This video is from a series of improvisations I did while on vacation at my parents’ house. I wasn’t too focused beyond dailiness and trying different spaces in and around the house. I would dance and then video and dance, play music or turn it off, sometimes write about it. I always picked a clip to post on Instagram (#personalpractice @mypressedflowerspace). I’ve grown to love the 1 minute limit for Instagram videos and found that usually a shorter edit reads better, but looking through what videos I didn’t delete to make more space on my phone, this one I wanted as a whole, the sounds of the bells and the dogs and cars and the afternoon light and the limes on the patio floor.
I had been interested in people tagging videos of themselves dancing, at home, outside, at the museum… with #personalpractice and the momentum and community growing out of it. I messaged some of the folks to find out about what it was for them and included their thoughts in a project for Bebe Miller’s NYC Downtown Dance of the 80’s and 90’s History, Theory and Literature course. I compared the virtual space/community facilitated by the tag to the Open Movement practice of NYC dancers and choreographers in the 80s. Of course, as part of my research I also started my own instagram #personalpractice and have become accustomed to this welcoming group of people liking my videos. I know them by their movements and by their words about their practice, for which I am grateful. Below is an excerpt from the paper.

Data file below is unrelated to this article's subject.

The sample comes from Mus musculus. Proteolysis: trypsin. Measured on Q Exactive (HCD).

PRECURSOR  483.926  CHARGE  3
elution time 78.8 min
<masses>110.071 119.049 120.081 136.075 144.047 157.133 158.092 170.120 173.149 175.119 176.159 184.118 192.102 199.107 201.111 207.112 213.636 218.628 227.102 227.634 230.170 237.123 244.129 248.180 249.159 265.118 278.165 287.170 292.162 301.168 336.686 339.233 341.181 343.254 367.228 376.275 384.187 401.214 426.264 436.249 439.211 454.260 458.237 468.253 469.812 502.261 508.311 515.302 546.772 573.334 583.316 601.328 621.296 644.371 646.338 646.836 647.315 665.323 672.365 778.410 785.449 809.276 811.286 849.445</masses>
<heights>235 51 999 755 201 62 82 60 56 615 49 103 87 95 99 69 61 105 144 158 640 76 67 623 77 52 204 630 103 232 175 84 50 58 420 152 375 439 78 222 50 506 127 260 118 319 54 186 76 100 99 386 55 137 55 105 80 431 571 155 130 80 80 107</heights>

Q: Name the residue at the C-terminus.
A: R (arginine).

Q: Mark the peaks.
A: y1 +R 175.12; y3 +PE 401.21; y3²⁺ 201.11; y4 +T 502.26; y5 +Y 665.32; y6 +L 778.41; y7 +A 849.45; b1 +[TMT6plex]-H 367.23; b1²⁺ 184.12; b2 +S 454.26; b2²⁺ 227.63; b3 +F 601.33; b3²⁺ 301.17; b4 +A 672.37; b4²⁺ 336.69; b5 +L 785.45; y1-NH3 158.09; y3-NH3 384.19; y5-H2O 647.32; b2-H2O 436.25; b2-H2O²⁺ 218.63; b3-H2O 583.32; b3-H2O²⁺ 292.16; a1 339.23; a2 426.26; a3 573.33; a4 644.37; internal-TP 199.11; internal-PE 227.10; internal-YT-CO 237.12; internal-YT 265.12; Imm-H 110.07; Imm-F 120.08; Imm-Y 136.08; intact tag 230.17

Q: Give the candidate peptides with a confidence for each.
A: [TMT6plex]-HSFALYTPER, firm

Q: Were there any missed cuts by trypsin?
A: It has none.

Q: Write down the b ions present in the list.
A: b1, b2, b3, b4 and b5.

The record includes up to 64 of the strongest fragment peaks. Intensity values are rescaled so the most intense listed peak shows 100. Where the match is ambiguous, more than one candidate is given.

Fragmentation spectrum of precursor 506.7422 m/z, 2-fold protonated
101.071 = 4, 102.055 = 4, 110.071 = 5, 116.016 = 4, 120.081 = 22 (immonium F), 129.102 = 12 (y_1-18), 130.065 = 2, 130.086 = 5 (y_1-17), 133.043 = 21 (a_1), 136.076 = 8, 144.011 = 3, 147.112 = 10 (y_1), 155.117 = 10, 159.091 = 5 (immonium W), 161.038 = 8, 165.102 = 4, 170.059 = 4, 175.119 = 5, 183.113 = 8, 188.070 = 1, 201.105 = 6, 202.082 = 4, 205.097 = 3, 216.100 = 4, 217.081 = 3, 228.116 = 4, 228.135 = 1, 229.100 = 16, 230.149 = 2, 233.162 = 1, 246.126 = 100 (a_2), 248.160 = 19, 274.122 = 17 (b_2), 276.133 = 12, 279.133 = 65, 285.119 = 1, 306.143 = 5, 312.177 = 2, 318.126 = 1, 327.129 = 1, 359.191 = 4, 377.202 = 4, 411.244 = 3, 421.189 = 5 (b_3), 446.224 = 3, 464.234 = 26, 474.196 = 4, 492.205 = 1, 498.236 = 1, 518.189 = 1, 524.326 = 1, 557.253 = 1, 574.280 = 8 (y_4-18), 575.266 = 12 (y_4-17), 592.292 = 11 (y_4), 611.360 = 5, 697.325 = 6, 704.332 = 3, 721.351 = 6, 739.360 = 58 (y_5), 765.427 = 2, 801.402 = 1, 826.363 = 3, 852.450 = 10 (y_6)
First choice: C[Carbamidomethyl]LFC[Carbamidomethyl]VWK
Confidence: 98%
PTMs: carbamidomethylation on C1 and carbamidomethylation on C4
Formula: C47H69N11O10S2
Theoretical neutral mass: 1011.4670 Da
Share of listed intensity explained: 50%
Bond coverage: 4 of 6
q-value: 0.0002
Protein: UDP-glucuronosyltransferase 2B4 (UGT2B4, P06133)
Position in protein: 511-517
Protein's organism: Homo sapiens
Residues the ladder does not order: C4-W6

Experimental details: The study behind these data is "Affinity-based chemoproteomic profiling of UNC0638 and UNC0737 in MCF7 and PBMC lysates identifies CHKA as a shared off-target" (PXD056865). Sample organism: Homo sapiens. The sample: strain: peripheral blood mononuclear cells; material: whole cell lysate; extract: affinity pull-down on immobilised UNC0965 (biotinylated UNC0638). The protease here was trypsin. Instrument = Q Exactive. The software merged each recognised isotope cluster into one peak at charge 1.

“I try not to think too much about [what I choose to post] because I don’t want it to become a super curated experience, but I’d be lying if I said I didn’t narrow it down from a longer clip to my favorite part” (@smoragbord).
This idea of sharing without being “super curated” is about candid conversation for me. We see each other, we study each other’s movements onscreen. It is short but daily. We are continually tethered to a conversation here on earth. We can imagine the kicked dirty clothes on the bedroom floor, the glances left and right to see who is approaching before improvising on the sidewalk, and yet we can also see how someone else’s movement inside this particular frame will always be a little different than our own. Susan Rethorst says we “yearn for… a kind of pressed-flower version of ourselves, a kind of death before death, an attempt to objectify life even as we live it, to hold it, ‘see’ our own life through its being seen by others” as a way of improving the story of our lives (118). Having witnesses, in the case of #personalpractice videos, takes that desire, and puts it into conversation. If the dance is just watched privately and tweaked and tried from a new angle, making a record of preservation, I can imagine myself a story for others, but the daily public posts keep this self story integrated with others’ and the story changes life as a group project. The group project is reflexive and performs, not as the quality of moments, but as accounts of a person’s life.